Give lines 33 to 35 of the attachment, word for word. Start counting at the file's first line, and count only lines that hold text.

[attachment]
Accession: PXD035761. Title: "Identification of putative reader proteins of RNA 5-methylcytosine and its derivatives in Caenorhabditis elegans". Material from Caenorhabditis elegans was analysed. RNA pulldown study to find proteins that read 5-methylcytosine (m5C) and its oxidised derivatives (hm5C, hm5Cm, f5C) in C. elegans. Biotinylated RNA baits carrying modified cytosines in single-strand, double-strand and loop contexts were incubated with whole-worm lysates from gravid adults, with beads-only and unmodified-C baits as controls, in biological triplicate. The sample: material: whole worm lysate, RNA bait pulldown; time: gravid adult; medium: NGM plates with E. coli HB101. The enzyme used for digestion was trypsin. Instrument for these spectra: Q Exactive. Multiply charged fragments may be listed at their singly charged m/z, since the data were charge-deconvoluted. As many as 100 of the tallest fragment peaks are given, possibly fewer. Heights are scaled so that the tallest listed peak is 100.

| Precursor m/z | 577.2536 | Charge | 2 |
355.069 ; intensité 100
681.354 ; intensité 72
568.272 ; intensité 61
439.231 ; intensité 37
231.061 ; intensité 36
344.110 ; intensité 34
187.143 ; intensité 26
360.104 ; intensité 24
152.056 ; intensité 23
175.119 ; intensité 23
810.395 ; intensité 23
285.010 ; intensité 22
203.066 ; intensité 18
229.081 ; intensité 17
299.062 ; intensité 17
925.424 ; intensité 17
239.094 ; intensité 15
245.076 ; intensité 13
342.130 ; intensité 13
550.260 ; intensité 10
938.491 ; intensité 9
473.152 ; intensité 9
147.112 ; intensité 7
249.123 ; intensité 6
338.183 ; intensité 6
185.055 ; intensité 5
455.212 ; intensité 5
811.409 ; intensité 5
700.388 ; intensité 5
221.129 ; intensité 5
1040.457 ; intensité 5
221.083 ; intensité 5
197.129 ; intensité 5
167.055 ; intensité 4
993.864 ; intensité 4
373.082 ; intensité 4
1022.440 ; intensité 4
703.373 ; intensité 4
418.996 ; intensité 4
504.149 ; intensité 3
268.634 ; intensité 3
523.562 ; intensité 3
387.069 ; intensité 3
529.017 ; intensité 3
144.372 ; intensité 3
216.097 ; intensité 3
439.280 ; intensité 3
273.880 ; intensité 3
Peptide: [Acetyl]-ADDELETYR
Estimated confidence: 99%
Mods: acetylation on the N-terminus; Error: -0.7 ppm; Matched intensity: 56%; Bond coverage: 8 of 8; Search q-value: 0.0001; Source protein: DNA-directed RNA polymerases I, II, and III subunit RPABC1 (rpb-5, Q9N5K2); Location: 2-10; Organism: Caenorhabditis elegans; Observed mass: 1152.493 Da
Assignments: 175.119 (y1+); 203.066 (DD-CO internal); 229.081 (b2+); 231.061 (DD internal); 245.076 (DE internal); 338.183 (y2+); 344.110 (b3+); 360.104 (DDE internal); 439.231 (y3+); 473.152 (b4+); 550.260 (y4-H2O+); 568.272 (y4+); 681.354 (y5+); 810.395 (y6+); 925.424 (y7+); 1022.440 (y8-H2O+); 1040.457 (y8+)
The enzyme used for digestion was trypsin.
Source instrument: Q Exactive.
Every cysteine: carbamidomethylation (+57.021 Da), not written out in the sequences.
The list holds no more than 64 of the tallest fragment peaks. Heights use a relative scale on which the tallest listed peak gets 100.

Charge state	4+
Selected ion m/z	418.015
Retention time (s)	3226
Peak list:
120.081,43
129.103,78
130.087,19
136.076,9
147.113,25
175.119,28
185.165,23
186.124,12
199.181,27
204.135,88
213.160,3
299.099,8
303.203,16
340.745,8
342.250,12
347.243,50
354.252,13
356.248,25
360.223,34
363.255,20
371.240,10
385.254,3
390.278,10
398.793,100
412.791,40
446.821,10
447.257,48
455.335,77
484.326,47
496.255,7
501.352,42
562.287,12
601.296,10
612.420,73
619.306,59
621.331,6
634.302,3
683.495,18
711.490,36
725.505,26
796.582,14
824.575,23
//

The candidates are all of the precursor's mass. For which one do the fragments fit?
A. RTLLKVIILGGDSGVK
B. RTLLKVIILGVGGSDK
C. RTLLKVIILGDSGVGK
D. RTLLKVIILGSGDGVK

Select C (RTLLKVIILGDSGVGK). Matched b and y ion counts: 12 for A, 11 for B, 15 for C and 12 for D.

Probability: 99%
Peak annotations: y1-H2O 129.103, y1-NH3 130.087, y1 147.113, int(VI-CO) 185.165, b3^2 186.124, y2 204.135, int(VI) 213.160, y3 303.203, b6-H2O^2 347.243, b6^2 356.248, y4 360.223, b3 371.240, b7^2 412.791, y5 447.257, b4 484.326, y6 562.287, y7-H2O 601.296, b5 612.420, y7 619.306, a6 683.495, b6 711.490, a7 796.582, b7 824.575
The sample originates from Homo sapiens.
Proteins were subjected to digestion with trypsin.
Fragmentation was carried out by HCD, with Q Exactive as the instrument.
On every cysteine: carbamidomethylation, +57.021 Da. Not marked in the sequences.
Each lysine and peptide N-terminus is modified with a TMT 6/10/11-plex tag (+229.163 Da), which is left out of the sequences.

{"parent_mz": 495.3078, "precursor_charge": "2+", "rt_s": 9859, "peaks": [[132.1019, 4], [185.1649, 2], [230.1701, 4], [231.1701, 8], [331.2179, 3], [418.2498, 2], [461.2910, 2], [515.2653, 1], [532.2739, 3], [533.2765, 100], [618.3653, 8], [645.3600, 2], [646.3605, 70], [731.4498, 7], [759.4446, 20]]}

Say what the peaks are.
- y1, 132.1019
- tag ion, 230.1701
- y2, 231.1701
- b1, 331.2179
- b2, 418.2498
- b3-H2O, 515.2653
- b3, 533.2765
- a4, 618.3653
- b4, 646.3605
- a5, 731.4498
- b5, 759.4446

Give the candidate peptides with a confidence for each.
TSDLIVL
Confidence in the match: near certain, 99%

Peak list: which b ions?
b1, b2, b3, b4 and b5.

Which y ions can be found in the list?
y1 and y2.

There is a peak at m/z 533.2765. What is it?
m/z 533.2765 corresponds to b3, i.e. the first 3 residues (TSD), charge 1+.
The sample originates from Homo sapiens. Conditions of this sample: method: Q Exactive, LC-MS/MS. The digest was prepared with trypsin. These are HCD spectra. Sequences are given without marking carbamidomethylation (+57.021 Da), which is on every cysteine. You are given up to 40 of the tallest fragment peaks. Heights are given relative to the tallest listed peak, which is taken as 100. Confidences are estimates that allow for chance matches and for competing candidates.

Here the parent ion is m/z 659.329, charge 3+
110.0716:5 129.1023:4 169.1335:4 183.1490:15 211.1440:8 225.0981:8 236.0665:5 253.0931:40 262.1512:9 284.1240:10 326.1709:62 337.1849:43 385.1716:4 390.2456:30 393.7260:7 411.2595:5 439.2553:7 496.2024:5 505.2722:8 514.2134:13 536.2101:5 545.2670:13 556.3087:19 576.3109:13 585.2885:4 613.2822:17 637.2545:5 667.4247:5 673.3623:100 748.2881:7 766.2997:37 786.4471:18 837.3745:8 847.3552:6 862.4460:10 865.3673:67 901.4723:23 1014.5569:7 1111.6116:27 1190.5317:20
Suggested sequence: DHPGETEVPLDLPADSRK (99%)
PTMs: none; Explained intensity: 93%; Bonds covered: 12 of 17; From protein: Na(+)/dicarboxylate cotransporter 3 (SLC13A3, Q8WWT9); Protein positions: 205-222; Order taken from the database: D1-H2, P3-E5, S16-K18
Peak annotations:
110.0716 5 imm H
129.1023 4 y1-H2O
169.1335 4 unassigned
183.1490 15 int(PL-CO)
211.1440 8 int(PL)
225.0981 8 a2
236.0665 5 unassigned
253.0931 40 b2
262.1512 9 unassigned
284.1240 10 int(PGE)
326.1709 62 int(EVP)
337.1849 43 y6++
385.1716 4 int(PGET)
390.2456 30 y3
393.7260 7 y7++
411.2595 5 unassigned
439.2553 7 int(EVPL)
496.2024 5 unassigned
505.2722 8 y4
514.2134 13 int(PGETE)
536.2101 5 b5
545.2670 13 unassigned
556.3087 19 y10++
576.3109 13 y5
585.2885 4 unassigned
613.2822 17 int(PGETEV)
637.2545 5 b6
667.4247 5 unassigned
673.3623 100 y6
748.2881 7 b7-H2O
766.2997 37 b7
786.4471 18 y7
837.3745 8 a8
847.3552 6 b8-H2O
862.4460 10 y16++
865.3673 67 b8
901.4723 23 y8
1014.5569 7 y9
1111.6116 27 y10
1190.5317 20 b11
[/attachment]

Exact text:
1040.457 ; intensité 5
221.083 ; intensité 5
197.129 ; intensité 5